​Room-temp Pizza: A Gamble or Good-to-go?

By: Dave Roos
old, pizza
That pizza on the counter from last night may seem like a great grab-and-go snack, but is it? The Washington Post/Getty Images

Day-old pizza is God's gift to college students, starving artists and anyone who thought it was a brilliant idea to order that extra-large double-meat at 2 a.m. after coming home from the bar, only to go sleepy-peepy halfway through the first slice.

But while cold pizza is a bona fide breakfast of champions, what about room-temperature pizza? Will you get sick if you throw down a few slices of the pepperoni that sat in a greasy cardboard box next to your bed for the last eight hours?


The official answer — don't risk it. The United States Department of Agriculture (USDA) published some food safety guidelines for students in which it answered this very question. According to the USDA, you should throw away any leftover food that's been sitting out at room temperature for two hours or more, whether or not it contains meat.

The reason is that bad bacteria grow the fastest on foods that are in the "danger zone," temperatures between 40 degrees Fahrenheit and 140 degrees Fahrenheit (4.4 degrees Celsius to 60 Celsius). The bacteria actually double in number every 20 minutes.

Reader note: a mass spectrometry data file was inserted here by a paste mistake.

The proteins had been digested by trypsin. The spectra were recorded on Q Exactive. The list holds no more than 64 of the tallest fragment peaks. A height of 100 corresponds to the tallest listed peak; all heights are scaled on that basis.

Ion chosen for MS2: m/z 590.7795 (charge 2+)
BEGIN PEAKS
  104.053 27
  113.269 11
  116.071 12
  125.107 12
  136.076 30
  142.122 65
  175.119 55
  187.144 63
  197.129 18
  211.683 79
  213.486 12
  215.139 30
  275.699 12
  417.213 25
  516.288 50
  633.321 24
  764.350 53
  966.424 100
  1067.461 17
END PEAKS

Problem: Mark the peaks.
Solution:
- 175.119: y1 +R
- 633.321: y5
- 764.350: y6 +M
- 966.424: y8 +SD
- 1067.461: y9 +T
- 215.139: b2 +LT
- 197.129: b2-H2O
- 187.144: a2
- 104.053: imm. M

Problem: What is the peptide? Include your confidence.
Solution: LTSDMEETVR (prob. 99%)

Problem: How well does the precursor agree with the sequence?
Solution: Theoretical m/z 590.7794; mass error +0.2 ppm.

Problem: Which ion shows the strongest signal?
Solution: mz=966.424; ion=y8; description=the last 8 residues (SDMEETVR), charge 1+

Does that mean that every pizza is contaminated with pathogenic bacteria that will explode in number if the pie is left out for more than two hours? Absolutely not. Benjamin Chapman, a food safety specialist at North Carolina State University, told Lifehacker that leftover pizza hasn't made enough people sick to count as a public health risk.

Chapman says it's probably because pizza toppings and crust are generally too dry to be bacteria-friendly environments and that tomato sauce is too acidic. Not all toppings are created equal, though. Pepperoni is dry cured, so it's built to last. But eating old veggie ingredients or moist chunks of chicken is probably pressing your luck.

To get a sense of the general risk level of pizza, check out this public health report from Ontario, Canada. According to a review of global food poisoning databases, pizza has been implicated in a number of foodborne illness outbreaks worldwide, and that includes pizzas of all types (plain cheese, meat, veggie) in both restaurants and in homes.

For some perspective though, that report cited a few hundred individual cases of food poisoning over more than a decade of worldwide pizza-eating. In the U.S. alone, we eat an estimated 3 billion pizzas every year.

So should you finish off those last two pieces of stuffed-crust Hawaiian from last night's poker game? The odds of getting sick are probably similar to the odds of drawing a royal flush. So the real question is, are you feeling lucky?